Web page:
Somewhere along the path of Christian discipleship, we got it stuck in our heads that God is an either/or God. Either (1) we must keep our noses to the grindstone and earn our spot in heaven; or (2) our path is easy and God hands over grace and we don’t have to lift a finger. This second attitude is what the German theologian Dietrich Bonhoeffer referred to as “cheap grace”:

Cheap grace is the preaching of forgiveness without requiring repentance, baptism without church discipline, Communion without confession, absolution without personal confession. Cheap grace is grace without discipleship, grace without the Cross, grace without Jesus Christ, living and incarnate. 3

God calls us to something more incredible: the joy of both/and. God’s grace is both totally free, and something that demands of us the hard and life-changing work of discipleship.

Turning back to the lesson from Luke, we hear Jesus calling us to repent, and reminding us that we are planted to bear fruit. But by God’s grace, Christ also bargains for us to have one more year. He promises to fertilize our lives with tender care, encouragement, and even some pruning. By God’s grace, we are called to come to the waters that Isaiah describes, and to drink deeply and freely. For, as Isaiah reminds us, God abundantly pardons us.

Here’s something to consider, though: free and easy are not the same things. Someone once said that the Christian life is like falling in love. And there’s a lot of truth in that statement. Love is something we know to be free. True love cannot be bought or sold. It is given and received as a gift. It is, indeed, free.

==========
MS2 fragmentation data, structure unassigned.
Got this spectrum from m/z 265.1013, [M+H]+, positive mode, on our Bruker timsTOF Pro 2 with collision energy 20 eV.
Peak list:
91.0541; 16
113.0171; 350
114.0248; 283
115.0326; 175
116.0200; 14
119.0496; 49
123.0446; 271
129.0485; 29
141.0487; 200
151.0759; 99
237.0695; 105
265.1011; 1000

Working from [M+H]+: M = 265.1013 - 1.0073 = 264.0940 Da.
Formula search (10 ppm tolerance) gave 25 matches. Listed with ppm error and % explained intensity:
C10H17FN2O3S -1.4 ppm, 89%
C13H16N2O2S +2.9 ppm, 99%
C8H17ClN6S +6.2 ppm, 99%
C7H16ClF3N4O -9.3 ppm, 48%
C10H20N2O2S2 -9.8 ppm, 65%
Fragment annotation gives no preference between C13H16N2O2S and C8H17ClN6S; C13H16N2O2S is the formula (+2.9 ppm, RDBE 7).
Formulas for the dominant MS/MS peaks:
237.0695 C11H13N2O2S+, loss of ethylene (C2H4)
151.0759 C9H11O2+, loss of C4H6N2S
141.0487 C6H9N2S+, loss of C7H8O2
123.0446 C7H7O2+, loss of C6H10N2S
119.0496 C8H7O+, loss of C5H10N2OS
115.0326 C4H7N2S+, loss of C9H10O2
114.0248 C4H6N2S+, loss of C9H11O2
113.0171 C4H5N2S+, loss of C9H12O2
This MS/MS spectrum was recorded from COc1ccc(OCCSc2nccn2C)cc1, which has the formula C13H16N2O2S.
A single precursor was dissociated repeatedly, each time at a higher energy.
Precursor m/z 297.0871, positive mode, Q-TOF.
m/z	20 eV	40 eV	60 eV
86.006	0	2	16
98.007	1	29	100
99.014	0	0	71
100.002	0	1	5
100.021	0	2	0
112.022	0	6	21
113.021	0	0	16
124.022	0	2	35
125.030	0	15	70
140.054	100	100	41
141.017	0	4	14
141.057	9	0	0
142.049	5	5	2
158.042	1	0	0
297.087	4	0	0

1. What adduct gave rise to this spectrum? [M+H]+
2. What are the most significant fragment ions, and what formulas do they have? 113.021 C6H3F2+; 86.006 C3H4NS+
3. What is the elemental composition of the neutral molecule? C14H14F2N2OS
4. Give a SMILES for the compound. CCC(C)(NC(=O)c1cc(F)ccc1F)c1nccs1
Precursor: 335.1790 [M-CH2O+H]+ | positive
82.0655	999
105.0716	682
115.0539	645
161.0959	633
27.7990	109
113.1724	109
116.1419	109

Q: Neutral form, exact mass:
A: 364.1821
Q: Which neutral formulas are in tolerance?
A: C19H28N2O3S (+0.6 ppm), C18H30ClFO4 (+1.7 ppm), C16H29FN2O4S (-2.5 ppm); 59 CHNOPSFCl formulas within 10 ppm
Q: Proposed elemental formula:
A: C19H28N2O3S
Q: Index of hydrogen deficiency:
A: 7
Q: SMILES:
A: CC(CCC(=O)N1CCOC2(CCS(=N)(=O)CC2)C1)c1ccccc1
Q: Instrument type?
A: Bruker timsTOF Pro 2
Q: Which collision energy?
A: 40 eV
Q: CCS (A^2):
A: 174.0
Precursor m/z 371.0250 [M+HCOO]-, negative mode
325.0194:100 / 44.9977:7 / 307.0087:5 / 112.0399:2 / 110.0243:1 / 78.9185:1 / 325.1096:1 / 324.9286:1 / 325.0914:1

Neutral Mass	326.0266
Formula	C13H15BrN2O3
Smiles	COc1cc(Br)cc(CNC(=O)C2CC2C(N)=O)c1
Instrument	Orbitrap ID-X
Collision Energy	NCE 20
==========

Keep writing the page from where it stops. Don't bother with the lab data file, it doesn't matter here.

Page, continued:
But easy? No one ever said love was easy, or that love did not require hard work, or care, or discipline. Love demands all these things. So it is with God’s grace. Grace is totally free. We cannot possibly earn it; if we tried, we would fail miserably. God gives grace freely. But easily? Not really.

A pastor I know—who had been present as a prayer counselor at an evangelistic rally—told me about one man who, after coming forward to receive Christ, said: “So, I’m good now, right? There’s nothing else I have to do?”

Taken aback for a moment, my friend replied, “No. You don’t have to do anything else. But you will want to!”

“You will want to.” As the Holy Spirit begins to work in your heart, you will want to do something else, something more. This is the truth about Christianity as presented in the New Testament.

We are called to repent, to be disciples, to choose the satisfying life of living water. Come to the waters, you who thirst. And drink deep of God’s free, challenging, difficult, and loving grace. Amen.


1 “Some who were present” reported to Jesus that the cruel governor Pontius Pilate had caused some Galileans to be murdered in the Temple. Their example was particularly gruesome, since at the moment the Galileans were killed, they were worshiping God by offering sacrifices according to their Jewish religious law. Those making the report were likely hoping Jesus would offer some explanation of why bad things happen to ordinary people—in this case, even in God’s house. The “sin and calamity” issue involves a presumption that an extraordinary tragedy in some way must signify extraordinary guilt. It assumes that a victim must have done something terrible for God to allow such tragedy to befall them.

2 The Tower of Siloam was a structure which fell upon 18 people, killing them. Siloam is a neighbourhood south of Jerusalem’s Old City.

3 Bonhoeffer, Dietrich. The Cost of Discipleship. New York: Touchstone, 1995 (pp. 44-45).